Smart Phone Thoughts

I really have not played with the new Droid X much. A friend at work had one and let me hold it for a few minutes. The thing that struck me the most was how honking big it was compared to my Droid. My first thought of course, was how great it must be to read an e-book on the new Droid. I mean that new screen is damn near Kindle size!  That got me wondering if I would want a Kindle so badly if I had the larger phone model.

I’m not so sure. I’d still be unable to read in sunlight. In the long run, it doesn’t matter for me. I won’t be in the market for a new phone until next year or later. I’m happy with the size of my Droid and I continue to read fiction on it almost daily.

I think the acceptance of hand held computers with phone apps is gaining in the public mindset. For that we have Apple to thank. When the original iPhone came out, many people, including myself could not see a need for it. Of course my view was mostly economic. I just could not afford a fancy toy phone like that. But over time, two things happened that swayed me to the hand computer scene. The first was the introduction of Android and the rapid acceptance of it by phone makers and programmers. I’m a sucker for Open Source projects. The second was the steady and strong sales of my novel on Kindle. The added income on a monthly basis went a long way in convincing me to purchase a more expensive cell phone plan.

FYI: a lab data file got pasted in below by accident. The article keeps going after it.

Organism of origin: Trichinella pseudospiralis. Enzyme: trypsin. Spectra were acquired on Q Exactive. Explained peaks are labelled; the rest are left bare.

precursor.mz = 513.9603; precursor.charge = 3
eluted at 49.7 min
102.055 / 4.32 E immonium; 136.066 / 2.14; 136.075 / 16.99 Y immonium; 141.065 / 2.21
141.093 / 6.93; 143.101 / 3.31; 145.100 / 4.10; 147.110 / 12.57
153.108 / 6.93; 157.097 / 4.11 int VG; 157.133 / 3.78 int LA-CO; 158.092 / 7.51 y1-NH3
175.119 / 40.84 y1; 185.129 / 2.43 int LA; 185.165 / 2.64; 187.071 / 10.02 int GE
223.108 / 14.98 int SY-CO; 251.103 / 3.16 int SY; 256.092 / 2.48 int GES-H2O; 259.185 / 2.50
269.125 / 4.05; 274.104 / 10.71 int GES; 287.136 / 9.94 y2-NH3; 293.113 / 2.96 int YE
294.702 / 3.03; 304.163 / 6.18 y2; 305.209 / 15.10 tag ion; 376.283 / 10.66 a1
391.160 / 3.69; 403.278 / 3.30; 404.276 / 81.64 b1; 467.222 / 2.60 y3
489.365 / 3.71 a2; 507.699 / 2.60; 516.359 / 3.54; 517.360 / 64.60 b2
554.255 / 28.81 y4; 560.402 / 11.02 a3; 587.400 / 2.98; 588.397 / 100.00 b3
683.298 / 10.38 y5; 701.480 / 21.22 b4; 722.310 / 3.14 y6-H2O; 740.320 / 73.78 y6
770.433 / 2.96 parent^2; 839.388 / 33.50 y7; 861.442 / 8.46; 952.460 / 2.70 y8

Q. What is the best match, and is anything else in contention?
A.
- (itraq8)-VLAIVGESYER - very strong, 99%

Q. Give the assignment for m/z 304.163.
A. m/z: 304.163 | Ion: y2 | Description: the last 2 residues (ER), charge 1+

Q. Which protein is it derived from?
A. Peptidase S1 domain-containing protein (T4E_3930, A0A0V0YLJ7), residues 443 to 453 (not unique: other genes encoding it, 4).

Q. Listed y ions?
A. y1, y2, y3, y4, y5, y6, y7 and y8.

The future of computing seems to be mobile, from phones to pads. Desktop computers and operating systems are becoming passe and are quite frankly mature to the point of not allowing much innovation. But the mobile computers are hot beds of innovation and design right now. Just look at how many Android phones are evolving before our eyes. Next year will be the year of the Android pads and that market could take off. Although once again, I just don’t see the need for a pad device. I guess I’m just slow to adapt new things. I hope that’s not because of my age.

Droid Replaced

I finally had the time to stop into Verizon yesterday and have them try to upgrade my Droid to the 2.1 Android OS. At first the guy who looked at it was baffled and then after multiple attempts to upgrade it, decided to just replace it with a new one. So now I have a shiny new phone and a shiny new OS.

It got me thinking about how easy it is to replace electronics these days than to send them back for repairs. Somebody may eventually own that phone again, but it was far quicker to just assign a new one to me. How do I like the new OS?  It’s cool. I have not had a chance to fully explore all the new features but what I have seen is impressive.  Love the live backgrounds and the voice inputs.  Although it seems to understand my voice better than my seven year old’s voice.

Buying a Droid

I was very late to the smart phone party.  Partly because I didn’t think I really needed a computer phone and partly because I just couldn’t afford the data plan.  After all, I barely even used the phone I had.  For years, my cell phone was nothing more than an insurance policy for my long commutes.  When you live in a desert, a phone could save your life if your car stranded you in the middle of summer.